Ninth Upholds Death Penalty Despite Jury’s Reference to Bible during Penalty Phase Deliberations

Stevie Lamar Fields was convicted in California state court of heinous crimes, including murder, which he committed in the course of a three-week spree that he started just two weeks after completing a prison stretch for manslaughter.  During the penalty phase of his trial, the jury foreman consulted a Bible, a dictionary, and other reference texts, made notes of points for and against the death penalty, then shared those notes with the jury.  The foreman’s notes in favor of the death penalty included Biblical passages.  Fields was sentenced to death.

The District Court denied habeas relief on the conviction but granted it as to the death penalty. The Ninth Circuit’s en banc reversal of habeas relief for the death sentence in Fields v. Brown, case no. 00-99005 (9th Cir. Sept. 10, 2007) is generating law blog buzz. 

The Ninth summarized Fields’ arguments regarding the Biblical references as follows:

[Fields] submits that there is a material difference between a juror’s commenting on the evidence from general knowledge that other jurors can easily rebut, and a jury’s considering written notes of religious mandates and appeals to a higher authority.  And he contends that the Biblical verses were “strong medicine” that supported imposition of the death penalty when the jurors were split in favor of life without the possibility of parole, thus were prejudicial.

Applying an objective test for undue influence, the court opines that a jury would not be unduly influenced by the notes:

Whether or not [the foreman] should have brought his notes to the jury room and shared them, we cannot say that the Biblical part of the “for” part of the notes had a substantial and injurious effect on the verdict. His own notes had an “against” part as well.  So far as we can tell, the communication occurred early on in deliberations.  Jurors could take as much time as they needed to sort through the evidence and reflect on whether the ultimate penalty was the right penalty.  More importantly, the jury was instructed to base its decision on the facts and the law as stated by the judge, regardless of whether a juror agreed with it. We presume that jurors follow the instructions.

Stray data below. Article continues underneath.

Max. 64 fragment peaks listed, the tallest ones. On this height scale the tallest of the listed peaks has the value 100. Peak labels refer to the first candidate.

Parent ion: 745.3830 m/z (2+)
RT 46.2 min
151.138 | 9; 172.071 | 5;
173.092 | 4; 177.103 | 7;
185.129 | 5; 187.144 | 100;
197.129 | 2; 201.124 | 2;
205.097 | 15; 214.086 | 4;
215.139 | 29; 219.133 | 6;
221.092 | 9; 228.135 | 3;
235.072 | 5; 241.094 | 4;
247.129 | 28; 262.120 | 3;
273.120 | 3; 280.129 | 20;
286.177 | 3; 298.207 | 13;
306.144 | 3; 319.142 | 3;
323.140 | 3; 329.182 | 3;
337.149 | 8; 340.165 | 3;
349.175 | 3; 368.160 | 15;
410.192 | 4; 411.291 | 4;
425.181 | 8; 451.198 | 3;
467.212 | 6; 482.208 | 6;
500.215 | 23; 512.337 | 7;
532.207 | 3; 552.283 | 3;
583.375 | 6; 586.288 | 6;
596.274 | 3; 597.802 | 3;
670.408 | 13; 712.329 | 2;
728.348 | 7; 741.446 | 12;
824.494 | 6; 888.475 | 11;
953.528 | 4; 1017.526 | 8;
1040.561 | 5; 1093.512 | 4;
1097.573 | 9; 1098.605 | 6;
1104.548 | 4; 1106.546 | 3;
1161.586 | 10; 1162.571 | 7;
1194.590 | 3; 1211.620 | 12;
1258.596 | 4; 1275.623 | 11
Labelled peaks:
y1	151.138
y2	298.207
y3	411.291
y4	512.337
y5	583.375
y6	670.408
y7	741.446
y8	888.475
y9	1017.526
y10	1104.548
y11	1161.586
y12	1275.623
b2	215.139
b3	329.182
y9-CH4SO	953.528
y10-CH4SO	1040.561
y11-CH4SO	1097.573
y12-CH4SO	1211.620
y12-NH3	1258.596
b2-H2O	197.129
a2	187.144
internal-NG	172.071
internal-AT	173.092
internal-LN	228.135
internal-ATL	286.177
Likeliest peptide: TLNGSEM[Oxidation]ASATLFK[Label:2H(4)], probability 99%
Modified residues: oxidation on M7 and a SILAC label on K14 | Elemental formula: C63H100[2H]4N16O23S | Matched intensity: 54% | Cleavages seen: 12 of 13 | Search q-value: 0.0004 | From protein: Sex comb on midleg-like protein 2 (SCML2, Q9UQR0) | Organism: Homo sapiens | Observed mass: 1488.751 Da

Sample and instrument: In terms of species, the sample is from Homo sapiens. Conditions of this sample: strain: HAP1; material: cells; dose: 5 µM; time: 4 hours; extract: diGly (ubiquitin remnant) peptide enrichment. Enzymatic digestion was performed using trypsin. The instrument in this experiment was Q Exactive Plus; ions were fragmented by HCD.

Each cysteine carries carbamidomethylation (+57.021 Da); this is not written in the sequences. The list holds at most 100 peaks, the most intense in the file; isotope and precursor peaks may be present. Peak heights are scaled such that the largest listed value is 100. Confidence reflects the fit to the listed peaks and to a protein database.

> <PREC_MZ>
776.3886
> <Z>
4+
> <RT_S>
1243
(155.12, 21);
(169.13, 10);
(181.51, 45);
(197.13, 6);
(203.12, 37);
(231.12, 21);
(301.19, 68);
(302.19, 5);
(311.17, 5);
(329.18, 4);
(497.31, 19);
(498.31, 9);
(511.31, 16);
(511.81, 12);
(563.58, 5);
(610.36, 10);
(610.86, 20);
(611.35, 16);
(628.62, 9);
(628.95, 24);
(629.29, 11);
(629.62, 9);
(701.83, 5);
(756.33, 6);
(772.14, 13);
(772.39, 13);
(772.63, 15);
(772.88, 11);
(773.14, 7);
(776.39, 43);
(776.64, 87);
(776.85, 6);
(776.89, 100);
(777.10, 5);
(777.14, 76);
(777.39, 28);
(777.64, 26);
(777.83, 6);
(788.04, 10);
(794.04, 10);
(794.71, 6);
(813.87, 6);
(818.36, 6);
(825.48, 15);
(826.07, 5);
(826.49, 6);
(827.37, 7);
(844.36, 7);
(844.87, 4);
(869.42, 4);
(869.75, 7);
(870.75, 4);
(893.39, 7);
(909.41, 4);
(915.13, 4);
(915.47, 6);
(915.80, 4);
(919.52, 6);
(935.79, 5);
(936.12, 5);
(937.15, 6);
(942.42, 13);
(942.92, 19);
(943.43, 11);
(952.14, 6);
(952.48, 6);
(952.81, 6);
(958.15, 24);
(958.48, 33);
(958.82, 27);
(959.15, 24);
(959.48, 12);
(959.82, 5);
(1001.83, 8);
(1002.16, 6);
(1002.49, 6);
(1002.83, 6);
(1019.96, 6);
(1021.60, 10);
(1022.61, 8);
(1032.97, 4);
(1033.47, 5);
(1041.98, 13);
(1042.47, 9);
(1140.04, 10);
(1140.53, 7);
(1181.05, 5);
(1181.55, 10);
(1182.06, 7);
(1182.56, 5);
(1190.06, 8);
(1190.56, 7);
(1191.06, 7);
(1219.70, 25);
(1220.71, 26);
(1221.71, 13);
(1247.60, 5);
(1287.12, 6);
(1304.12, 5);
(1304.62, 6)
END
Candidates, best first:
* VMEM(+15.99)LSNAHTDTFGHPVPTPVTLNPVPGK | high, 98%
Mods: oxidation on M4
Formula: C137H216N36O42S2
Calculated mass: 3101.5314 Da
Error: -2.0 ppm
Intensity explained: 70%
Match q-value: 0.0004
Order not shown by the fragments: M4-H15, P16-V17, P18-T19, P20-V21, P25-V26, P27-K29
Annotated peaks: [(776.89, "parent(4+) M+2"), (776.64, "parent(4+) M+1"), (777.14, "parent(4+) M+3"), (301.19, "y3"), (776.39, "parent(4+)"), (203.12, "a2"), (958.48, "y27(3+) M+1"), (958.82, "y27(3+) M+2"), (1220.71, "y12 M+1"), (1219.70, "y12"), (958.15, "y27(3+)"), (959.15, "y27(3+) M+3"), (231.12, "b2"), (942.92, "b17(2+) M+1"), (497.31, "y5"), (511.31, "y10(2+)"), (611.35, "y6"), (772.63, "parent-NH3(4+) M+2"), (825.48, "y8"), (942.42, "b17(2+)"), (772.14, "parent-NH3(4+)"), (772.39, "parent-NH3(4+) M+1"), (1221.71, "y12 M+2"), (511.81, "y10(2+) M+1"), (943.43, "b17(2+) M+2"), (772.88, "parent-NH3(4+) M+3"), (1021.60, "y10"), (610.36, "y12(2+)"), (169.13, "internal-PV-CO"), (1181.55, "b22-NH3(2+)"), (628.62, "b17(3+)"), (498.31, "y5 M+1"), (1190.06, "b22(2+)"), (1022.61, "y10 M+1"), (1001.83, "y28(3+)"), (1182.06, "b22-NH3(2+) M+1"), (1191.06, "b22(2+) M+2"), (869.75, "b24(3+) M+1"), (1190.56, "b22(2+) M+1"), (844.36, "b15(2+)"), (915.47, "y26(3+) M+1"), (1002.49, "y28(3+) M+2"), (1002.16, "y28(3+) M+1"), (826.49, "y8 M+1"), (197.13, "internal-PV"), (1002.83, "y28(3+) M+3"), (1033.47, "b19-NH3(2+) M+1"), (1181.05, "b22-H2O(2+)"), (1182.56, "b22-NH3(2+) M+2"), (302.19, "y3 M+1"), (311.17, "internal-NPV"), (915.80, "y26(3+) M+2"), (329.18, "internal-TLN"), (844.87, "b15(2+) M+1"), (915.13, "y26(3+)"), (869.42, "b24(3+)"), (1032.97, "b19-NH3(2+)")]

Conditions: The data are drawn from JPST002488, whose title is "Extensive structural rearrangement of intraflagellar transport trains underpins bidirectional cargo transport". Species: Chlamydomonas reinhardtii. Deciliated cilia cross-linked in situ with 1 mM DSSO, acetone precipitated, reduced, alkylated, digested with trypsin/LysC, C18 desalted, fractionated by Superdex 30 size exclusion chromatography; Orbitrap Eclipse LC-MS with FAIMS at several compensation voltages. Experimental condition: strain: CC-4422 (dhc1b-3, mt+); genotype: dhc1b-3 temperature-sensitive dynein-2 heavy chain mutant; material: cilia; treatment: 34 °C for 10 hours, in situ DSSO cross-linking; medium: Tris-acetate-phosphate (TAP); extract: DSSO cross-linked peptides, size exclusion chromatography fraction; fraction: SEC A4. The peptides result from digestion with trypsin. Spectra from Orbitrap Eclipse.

Ultimately, however, the court appears to rely on the presence of aggravating factors in support of the death penalty as a counterweight to the notes.  The aggravating evidence was so substantial, the court finds, that jury misconduct had no “substantial and injurious effect or influence in determining the jury’s verdict.” Given this substantial aggravation, the court saw “no prejudicial constitutional error on account of the juror’s notes that requires issuance of the writ.”

By my read, the majority (the case generates three opinions covering 99 pages) leaves open the possibility that where aggravating factors are not so prevalent, or evidence of them not so great, the influence of Biblical materials in the jury deliberations might well be found to have an injurious influence on the jury.

Other law blog coverage can be found at Decision of the Day, Capital Defense Weekly (which calls the decision “cert. bait”), Deliberations (very detailed), and Sentencing Law and Policy (providing links to prior posts on circuit splits on this issue).

How Appealing has this round-up of press coverage.